In order to compensate for these and other factors it has been found that by increasing the cross-sectional area of the conveyance Zone in the direction of solids flow, a constant conveyance fluid velocity and force ratio may be maintained. For flows of gaseous fluids it has been foundV that the taper of the conveyance zone, or the change in cross-sectional area with distance from its inlet, required to maintain a constant force ratio is correlated by the following equation:
wherein a is the void fraction of the bulk of the solids, no
units A cross-sectional area of conduit, square feet C permeability constant as determined from:
wherein (51B is pressure gradient, pounds per square foot per foot P is the fluid density, pounds per cubic foot V superficial gas velocity, feet per second n exponent; 1.0 for viscous flow .and 1.85
for turbulent ow P pressure in conduit; pounds per square foot Q solids flow rate; pounds per second R gas constant; 1543 foot pounds per R per pound mol T temperature; R=460+ F.
' ps bulk density of solids; pounds per cubic foot Therefore by employing the above correlation, a line for conveyance of granular solids under certain specific conditions is obtained for a constant pressure gradient, force ratio and maximum efficiency. Where the distance of conveyance and the bulk density characteristics of the solids are known, the change in pressure (which is linear) can be calculated knowing that .12 J-l \l0 forexam le ll (3) Pscos0 "1 A 1p" and P P=L@ co The value of A1 is determinable from well known correlations of the rates of gravity now of granular solids from orifices of various cross-sectional areas. From the required solids delivery rate the cross-sectional area A1 is selected, the solids delivery rate Q is known, and the void fraction a, the bulk density of the solids, ,as and the solids permeability factor C are determined from the granular solids physical characteristics. P2 is the desired line outlet pressure and P1 is estimated from the length of the line and from a known value of the conveyance force ratio, for example a value of 1.1 according to Equation 4f. The reverse procedure is permissible, i. e. the estimation of P2 from a known P1. Using Equation 1 and the foregoing data, a value of A2 is determined. lf desired, a design may be effected by considering successive lengths of the conveyance zone or an estimation of the taper may be made by a similar calculation for the entire length of the conveyance zone.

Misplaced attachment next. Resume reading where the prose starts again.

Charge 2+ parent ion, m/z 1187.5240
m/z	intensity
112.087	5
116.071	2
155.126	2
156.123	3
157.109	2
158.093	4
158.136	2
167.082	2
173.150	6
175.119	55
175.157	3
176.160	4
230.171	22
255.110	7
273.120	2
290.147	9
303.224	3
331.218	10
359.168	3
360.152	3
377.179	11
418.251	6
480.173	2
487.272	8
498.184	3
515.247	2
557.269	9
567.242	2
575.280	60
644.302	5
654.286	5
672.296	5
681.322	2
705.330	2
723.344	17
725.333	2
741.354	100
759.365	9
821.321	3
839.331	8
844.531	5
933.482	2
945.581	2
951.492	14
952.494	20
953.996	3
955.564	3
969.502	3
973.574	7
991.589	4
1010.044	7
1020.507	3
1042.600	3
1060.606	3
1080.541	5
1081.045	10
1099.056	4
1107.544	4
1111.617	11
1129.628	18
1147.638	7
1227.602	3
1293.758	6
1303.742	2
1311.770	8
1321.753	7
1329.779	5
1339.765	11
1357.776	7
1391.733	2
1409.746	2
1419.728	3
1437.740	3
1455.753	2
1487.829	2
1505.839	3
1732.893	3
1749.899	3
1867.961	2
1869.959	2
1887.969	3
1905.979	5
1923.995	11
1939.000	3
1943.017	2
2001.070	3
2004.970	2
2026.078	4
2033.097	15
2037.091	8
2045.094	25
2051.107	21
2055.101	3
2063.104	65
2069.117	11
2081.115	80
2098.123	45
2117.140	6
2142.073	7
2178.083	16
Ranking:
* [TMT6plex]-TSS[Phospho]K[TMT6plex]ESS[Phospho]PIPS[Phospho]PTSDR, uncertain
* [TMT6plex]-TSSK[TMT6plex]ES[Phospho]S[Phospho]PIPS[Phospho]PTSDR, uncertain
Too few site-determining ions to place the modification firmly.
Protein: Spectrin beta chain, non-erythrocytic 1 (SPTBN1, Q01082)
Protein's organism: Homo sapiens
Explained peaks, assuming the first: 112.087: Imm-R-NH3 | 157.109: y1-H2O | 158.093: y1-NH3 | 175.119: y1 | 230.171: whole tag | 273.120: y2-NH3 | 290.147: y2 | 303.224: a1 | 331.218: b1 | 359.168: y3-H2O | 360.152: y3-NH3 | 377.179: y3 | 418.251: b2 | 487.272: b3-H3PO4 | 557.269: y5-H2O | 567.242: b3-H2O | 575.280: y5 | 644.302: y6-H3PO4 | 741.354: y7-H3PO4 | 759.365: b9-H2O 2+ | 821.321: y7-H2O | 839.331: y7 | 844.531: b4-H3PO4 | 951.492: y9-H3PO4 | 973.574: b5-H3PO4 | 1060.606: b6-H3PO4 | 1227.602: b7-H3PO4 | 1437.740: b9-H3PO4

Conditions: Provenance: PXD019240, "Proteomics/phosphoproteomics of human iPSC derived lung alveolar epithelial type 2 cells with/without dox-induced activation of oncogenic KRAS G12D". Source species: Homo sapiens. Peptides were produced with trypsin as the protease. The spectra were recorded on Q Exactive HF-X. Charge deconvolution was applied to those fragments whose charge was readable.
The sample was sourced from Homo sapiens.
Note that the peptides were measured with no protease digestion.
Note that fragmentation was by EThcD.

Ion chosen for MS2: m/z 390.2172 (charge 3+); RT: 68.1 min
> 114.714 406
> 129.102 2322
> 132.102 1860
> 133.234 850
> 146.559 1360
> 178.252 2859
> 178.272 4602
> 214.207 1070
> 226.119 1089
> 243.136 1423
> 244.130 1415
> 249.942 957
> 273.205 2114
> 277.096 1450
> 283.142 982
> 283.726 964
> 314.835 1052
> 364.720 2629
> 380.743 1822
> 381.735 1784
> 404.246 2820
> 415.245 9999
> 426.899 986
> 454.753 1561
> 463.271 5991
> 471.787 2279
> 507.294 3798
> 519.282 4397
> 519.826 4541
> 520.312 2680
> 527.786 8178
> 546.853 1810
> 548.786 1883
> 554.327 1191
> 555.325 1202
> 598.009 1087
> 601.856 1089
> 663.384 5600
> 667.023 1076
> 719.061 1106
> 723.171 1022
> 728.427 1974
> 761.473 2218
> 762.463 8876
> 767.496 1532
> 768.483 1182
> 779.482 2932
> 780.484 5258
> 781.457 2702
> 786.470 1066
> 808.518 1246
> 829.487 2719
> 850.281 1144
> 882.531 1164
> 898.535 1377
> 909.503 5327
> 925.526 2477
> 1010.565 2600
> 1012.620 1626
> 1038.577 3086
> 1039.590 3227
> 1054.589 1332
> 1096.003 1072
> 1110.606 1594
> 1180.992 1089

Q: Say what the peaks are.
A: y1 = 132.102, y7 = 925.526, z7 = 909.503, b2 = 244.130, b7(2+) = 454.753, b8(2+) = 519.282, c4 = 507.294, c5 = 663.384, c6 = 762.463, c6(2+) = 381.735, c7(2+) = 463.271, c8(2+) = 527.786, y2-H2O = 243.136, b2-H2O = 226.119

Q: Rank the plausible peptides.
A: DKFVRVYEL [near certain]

The foregoing correlation permits the fabrication of a conveyance zone having a constant conveyance force ratio at any desired value. Although the tapered type of conveyance conduit is preferred, a plurality of serially connected cylindrial sections of increasing diameter in the direction of solids flow may be substituted as an approximation of the taper predicted from the correlation.
The particular improvement of the present invention involved resides in the restricted outlet of the conveyance conduit designed and operated as above indicated. A short restriction zone of between about 0.25 and 5.0 conveyance conduit diameters in length is provided at the discharge end of the conveyance conduit in which the crosssectional area open to solids'flovv is decreased to a value between about 99% and 60% of the maximum cross-sectional area in the line. Such a restriction of the outlet decreases the cross-sectional area open to solids flow and simultaneously increases the velocity of the conveyance fluid and the conveyance force ratio to a value of from 1.1 to about 5.0, a value between about 1.5 and 3.0 being preferred. This increase is reflected in an opposing force acting in the opposite direction to solids flow and which serves to maintain the flowing solids in substantially compact form.